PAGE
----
Tag Archives: Air Combat Command

CSBA Study Finds Large, Long-Range Aircraft Would Do Better In Combat

Air combat going beyond visual range

A future fighter aircraft is likely to need more range and payload than speed and agility as countries like Russia, China and Iran invest in long-range air defenses that can keep high-value support assets including aerial refueling tankers up to 1,000 nautical miles away from their military installations, but stealth remains critical despite advances in radar technology, according to a new Center for Strategic and Budgetary Assessments study.

Advances in beyond-visual-range weapons make it increasingly unnecessary to have highly maneuverable fighter jets like the F-22 Raptor, and first-strike aircraft are unlikely to have support of large, unstealthy bombers, tankers, and airborne surveillance and early warning aircraft, according to John Stillion, an air power analyst with CSBA.

Those are just some of the findings presented in Stillion’s new report on trends in air-to-air combat — unveiled at an Air Force Association event in Washington April 14.

The report comes as Air Combat Command explores its requirements for a sixth-generation air dominance platform to come after the F-35 Joint Strike Fighter and F-22. Senior service officials have emphasized that the future platform might not be another fighter jet, and that it could be manned or unmanned.

According to Stillion’s assessment, next-generation aircraft would benefit greatly from having a larger combat radius than current fighter designs, and an increased loadout of long-range, air-to-air weapons.

“The aerial combat lethality of large combat aircraft may be competitive or even superior to more traditional fighter aircraft designs emphasizing speed and maneuverability,” Stillion’s report states.

Subscribers can view the full story here.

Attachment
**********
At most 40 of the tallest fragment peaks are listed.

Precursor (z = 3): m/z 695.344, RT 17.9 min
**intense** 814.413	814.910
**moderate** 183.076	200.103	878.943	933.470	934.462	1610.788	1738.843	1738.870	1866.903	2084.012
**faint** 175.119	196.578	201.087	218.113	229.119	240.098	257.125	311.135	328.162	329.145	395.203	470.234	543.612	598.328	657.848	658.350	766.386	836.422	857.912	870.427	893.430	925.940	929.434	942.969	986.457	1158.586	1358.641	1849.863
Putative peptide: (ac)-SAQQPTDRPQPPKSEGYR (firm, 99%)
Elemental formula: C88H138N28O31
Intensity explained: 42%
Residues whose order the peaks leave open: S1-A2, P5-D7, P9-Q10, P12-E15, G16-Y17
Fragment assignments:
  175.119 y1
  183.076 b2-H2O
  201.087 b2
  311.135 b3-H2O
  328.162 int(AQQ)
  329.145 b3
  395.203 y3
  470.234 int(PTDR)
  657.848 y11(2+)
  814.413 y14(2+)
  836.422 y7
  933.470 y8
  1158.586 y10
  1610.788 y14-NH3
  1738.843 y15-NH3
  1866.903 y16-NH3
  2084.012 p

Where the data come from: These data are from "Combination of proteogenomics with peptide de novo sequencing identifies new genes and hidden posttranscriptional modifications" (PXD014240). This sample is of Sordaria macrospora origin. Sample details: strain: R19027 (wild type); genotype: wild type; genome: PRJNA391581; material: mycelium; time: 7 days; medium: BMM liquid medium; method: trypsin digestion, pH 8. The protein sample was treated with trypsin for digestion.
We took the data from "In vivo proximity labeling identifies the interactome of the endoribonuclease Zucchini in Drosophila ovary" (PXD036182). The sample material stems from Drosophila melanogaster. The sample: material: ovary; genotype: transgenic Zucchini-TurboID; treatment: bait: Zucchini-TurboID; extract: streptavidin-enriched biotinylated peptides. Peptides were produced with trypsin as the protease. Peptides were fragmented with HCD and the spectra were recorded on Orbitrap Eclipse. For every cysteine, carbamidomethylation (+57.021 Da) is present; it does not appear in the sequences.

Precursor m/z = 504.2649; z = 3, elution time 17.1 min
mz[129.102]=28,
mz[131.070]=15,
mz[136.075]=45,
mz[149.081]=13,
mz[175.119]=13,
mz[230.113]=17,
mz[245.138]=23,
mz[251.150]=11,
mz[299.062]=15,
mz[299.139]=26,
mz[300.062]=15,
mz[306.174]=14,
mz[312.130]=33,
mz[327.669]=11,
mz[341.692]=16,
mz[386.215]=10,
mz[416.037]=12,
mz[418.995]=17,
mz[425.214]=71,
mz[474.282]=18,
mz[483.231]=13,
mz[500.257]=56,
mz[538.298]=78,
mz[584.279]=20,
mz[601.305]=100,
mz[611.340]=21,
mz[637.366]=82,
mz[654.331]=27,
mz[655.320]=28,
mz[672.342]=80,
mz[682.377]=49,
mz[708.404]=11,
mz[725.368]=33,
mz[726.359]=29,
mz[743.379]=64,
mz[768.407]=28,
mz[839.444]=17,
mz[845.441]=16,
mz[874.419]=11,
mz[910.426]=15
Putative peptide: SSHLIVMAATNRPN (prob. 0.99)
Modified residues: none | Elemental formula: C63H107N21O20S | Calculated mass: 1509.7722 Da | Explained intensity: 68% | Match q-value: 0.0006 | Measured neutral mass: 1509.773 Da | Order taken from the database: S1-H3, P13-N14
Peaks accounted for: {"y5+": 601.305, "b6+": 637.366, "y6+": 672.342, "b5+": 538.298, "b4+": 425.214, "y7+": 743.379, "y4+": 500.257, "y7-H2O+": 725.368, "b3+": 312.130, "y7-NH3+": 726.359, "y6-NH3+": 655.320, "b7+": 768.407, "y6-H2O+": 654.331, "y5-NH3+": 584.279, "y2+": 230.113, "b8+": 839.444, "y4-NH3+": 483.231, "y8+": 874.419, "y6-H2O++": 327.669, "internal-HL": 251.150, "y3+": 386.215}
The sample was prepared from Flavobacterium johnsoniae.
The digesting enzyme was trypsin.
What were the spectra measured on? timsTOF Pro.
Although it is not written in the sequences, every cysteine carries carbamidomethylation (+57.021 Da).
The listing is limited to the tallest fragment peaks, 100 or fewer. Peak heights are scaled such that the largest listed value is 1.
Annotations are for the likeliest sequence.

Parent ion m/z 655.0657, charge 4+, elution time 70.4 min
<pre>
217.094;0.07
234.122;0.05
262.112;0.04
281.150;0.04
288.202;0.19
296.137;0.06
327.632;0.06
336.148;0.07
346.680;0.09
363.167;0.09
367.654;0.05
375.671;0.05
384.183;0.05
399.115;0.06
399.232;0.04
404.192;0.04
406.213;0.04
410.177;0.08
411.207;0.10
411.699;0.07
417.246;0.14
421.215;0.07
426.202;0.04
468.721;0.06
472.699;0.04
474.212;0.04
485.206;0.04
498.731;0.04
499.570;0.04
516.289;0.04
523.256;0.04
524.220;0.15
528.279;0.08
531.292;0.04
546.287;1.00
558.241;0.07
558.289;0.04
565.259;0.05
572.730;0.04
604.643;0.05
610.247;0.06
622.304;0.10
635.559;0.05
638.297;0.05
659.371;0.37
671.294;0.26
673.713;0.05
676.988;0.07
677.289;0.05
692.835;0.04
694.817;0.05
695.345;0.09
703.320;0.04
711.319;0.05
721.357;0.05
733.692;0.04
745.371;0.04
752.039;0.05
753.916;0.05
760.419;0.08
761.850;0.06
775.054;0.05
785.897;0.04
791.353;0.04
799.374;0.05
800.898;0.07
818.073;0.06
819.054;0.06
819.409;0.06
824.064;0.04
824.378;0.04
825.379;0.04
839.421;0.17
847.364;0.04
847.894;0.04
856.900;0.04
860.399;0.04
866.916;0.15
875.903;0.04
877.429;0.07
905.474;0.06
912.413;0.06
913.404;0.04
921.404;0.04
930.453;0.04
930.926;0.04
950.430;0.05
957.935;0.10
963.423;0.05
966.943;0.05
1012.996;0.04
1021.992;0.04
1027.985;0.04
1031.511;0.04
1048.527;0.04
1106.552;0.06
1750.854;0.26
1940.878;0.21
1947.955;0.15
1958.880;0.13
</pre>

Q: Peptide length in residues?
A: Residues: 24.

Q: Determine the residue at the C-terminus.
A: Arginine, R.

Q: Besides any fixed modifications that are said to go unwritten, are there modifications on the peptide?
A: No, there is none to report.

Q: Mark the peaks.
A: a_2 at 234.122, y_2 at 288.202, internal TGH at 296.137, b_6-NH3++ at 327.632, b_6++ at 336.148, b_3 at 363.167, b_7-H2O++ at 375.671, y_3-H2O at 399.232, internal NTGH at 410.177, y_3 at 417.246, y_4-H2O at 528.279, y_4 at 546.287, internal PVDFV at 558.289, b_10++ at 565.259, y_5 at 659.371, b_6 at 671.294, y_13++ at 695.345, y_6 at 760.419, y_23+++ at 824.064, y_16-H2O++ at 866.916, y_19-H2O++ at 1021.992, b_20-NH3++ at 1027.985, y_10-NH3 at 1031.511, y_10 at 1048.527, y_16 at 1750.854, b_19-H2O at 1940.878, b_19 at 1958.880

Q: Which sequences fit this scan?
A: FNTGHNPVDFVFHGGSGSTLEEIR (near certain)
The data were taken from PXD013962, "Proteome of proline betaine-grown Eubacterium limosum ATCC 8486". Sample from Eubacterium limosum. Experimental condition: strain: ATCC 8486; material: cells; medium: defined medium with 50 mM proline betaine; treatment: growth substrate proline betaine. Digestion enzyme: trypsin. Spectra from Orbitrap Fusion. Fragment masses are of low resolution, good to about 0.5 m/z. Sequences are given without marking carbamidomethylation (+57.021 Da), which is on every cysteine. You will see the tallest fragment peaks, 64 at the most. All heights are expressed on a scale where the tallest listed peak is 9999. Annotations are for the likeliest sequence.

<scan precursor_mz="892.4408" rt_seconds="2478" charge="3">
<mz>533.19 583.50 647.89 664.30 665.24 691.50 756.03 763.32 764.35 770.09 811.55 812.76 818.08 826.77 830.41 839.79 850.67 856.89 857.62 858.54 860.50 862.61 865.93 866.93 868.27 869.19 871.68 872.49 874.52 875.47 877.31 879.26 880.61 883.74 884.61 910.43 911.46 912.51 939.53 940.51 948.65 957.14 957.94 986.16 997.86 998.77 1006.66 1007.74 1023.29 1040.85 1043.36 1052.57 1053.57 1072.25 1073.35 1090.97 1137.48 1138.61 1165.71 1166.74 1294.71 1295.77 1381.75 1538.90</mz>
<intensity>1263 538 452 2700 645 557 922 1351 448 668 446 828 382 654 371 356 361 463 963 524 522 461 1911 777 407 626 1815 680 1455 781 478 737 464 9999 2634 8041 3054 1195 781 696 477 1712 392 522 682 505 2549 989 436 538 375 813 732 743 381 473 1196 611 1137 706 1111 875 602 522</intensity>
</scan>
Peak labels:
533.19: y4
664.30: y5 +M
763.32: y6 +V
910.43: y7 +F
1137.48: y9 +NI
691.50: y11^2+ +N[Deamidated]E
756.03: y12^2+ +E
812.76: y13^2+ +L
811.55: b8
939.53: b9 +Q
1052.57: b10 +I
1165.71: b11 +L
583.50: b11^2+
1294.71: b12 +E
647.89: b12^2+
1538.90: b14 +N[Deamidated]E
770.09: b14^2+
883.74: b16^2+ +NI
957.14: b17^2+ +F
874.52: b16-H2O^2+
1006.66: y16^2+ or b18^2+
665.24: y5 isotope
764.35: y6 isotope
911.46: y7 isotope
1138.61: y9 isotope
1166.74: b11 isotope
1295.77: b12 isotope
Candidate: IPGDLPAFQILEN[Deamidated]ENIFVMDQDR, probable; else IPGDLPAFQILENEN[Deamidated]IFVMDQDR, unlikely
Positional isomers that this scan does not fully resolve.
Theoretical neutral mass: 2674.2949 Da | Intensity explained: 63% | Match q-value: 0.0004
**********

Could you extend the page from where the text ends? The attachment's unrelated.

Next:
Beale AFB Combating Uncertainty With Focus On Global ISR Mission

U-2 vs. Global Hawk debate is Washington’s job

While lawmakers and military officials in Washington debate the U-2 and Global Hawk’s future, the 9th Reconnaissance Wing at Beale Air Force Base, CA, is focusing on the global intelligence, surveillance and reconnaissance mission instead of stressing about which aircraft might eventually be retired, according to the wing commander.

In a Feb. 13 phone interview with Inside the Air Force, Col. Douglas Lee said the tussle over which airframe should be retired and when should concern those inside the beltway, not the airmen conducting the mission.

The wing, headquartered at Beale AFB, has been the subject of several contentious force structure decisions in recent years as the Air Force has asked Congress for authority to retire the U-2, then the Global Hawk, and then the U-2 again. Meanwhile, the wing’s manned MC-12 Liberty tactical airborne surveillance mission is being transferred from Air Combat Command to the Army and a portion of the fleet will eventually go to Air Force Special Operations Command.

Subscribers can view the full story here.

Decision On Sensor Key To Universal Payload Adapter Solution

For SYERS, OBC sensor transfer

Air Combat Command appears ready to support Northrop Grumman’s universal payload adapter solution for transferring national security sensors from the U-2 to the RQ-4B Global Hawk once it is determined which sensors would be most appropriate to carry on the high-altitude unmanned surveillance aircraft.

Northrop believes its internally-developed adapter, which involves airframe and software changes, would allow the Global Hawk to carry the Optical Bar Camera (OBC) and Senior Year Electro-optical Reconnaissance System (SYERS) sensors currently supported by the U-2 spy plane — an aircraft the Pentagon has targeted for retirement to cut costs.

The company last year offered to reconfigure six Global Hawks for $48 million, but the Air Force declined the offer citing a lack of “sufficient technical information.” More recently the company offered to demonstrate the universal payload adapter design using its own funds, however, that would require the Air Force to provide Northrop with one Global Hawk and SYERS sensor.

During an Oct. 10 interview with Inside the Air Force, the head of ACC’s intelligence, surveillance and reconnaissance weapon systems division confirmed the command’s continued interest in the universal payload adapter (UPA) and said the service is working closely with Northrop on a final solution.

“We’re trying to identify the sensors that would be most appropriate to put on the UPA right now,” Col. James Merchant said. “We’re right in the middle of it.”

Subscribers can view the full story here.

Inside the Air Force – 10/10/2014, Vol. 25, No. 41